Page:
When they first meet, they are attracted to one another’s physical presence, yet show a vulnerable side when they decide to buy into the illusion of love and run off together for a brief time. Events end up destroying that illusion, yet I couldn’t help but feel some sympathy for Kathie when she seems to want a little redemption of her own by returning to the place where she felt the illusion of happiness the strongest in the end. This vulnerability and predatory side to the character are what makes Kathie such a great femme fatale to me and ultimately, she’s the realist in the film when she reasons that she’s no good and Jeff isn’t either, and that’s why they deserve each other.
Kirk Douglas as Whit Sterling is foxlike and cunning in the role. Whit has a sense of humor on the surface that hides his darker self and knocks his opponents off balance so he can understand them better through their weaknesses.
And look out for Rhonda Fleming’s side role as Meta Carson. She’s a scene stealer as a player in the framing of Mitchum’s Jeff.
As in all great film noir, the main characters are headed for a collision. The audience just hopes that Jeff will walk away from it. After all, don’t we all have things in our past we’d like to change? If Jeff can redeem himself, then maybe there’s hope for all of us to escape from something from out of the past.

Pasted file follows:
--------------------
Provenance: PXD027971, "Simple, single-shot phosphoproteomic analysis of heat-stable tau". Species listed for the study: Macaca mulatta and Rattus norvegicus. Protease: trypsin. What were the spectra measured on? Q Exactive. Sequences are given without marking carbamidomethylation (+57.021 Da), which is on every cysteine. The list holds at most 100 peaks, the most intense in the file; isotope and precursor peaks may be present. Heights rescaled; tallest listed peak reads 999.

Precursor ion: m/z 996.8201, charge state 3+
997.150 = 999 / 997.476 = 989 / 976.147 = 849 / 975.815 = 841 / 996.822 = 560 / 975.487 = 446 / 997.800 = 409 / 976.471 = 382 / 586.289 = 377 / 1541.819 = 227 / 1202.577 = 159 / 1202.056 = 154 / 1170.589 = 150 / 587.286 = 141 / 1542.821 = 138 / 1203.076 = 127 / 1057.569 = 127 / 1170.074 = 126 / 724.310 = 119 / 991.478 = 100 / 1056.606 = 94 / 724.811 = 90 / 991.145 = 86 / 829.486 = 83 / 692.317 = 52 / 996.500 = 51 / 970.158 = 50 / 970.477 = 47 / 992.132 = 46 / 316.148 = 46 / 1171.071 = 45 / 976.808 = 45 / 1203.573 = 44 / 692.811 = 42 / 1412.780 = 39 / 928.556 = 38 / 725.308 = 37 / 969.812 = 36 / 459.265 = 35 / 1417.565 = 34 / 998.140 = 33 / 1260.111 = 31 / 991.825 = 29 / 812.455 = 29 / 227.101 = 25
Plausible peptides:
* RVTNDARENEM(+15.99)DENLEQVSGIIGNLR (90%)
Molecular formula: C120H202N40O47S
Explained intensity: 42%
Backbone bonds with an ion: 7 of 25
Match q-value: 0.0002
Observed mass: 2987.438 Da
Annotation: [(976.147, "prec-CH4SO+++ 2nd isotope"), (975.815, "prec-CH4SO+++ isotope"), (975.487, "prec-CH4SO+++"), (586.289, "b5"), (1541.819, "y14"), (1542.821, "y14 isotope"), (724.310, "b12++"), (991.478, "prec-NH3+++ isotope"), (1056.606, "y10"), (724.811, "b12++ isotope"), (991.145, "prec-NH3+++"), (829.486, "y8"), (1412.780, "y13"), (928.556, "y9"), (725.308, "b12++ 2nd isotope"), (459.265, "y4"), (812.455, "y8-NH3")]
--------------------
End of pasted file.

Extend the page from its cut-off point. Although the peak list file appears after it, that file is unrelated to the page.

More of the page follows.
Rififi (1955) film thoughts… I had the opportunity to get this film on Criterion for a good price, so I didn’t hesitate to grab it as I heard this was one of the major films in international film noir. Tony is an older, weathered gent who has just returned from a 5 year prison sentence. It’s is noted that he took the fall for a younger guy who he was good friends with. As an ex-thief, he is broke and needs some kind of income. After declining a small robbery job, the younger guy tells him of a proposition that could be the biggest score of their lives but Tony has to take part, otherwise they don’t think it can be pulled off. So begins the planning of a jewel heist that is extremely detailed in nature. Will they pull it off? You will need to see Rififi to find out….
Seriously, if you haven’t seen Rififi and you like foreign films and noir, you need to find a way to see this immediately. The story, acting, cinematography…everything is tight. The centerpiece of the story, the robbery itself, is filmed in pin drop silence and is very suspenseful. The characters are extremely well defined. What I found most enjoyable is how they actually handle the extreme violence in the film. It’s all implied off screen, with the after effects shown minimally, like a hand hanging over something. That doesn’t lessen the impact, it’s intense.
I loved it. Like I said, I own the Criterion of this but do try to find a good print and add it to your collection soon.